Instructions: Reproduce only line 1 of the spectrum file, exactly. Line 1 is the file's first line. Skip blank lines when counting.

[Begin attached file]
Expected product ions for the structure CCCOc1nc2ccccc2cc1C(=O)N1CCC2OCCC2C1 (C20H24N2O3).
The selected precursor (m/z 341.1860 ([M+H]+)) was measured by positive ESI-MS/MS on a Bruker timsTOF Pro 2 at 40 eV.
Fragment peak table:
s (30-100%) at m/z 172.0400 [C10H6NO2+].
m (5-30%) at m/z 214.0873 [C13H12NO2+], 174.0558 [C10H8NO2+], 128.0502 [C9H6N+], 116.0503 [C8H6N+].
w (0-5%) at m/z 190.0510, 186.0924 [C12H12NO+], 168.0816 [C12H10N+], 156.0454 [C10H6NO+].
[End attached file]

Expected product ions for the structure CCCOc1nc2ccccc2cc1C(=O)N1CCC2OCCC2C1 (C20H24N2O3).